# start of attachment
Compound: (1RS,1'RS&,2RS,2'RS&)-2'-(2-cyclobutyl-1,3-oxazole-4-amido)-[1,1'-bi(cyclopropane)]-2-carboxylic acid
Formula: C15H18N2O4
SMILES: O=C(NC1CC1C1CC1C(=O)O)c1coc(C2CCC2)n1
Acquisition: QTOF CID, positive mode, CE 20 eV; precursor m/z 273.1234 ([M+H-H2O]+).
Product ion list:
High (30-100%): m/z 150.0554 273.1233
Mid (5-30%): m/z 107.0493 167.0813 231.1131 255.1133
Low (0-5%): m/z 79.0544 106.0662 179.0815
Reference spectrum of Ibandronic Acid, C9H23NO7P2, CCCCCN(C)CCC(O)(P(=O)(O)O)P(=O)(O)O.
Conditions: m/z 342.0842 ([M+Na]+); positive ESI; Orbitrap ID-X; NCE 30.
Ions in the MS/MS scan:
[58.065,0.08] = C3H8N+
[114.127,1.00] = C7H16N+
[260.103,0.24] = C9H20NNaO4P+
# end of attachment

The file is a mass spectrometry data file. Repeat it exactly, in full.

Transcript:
Compound: (1RS,1'RS&,2RS,2'RS&)-2'-(2-cyclobutyl-1,3-oxazole-4-amido)-[1,1'-bi(cyclopropane)]-2-carboxylic acid
Formula: C15H18N2O4
SMILES: O=C(NC1CC1C1CC1C(=O)O)c1coc(C2CCC2)n1
Acquisition: QTOF CID, positive mode, CE 20 eV; precursor m/z 273.1234 ([M+H-H2O]+).
Product ion list:
High (30-100%): m/z 150.0554 273.1233
Mid (5-30%): m/z 107.0493 167.0813 231.1131 255.1133
Low (0-5%): m/z 79.0544 106.0662 179.0815
Reference spectrum of Ibandronic Acid, C9H23NO7P2, CCCCCN(C)CCC(O)(P(=O)(O)O)P(=O)(O)O.
Conditions: m/z 342.0842 ([M+Na]+); positive ESI; Orbitrap ID-X; NCE 30.
Ions in the MS/MS scan:
[58.065,0.08] = C3H8N+
[114.127,1.00] = C7H16N+
[260.103,0.24] = C9H20NNaO4P+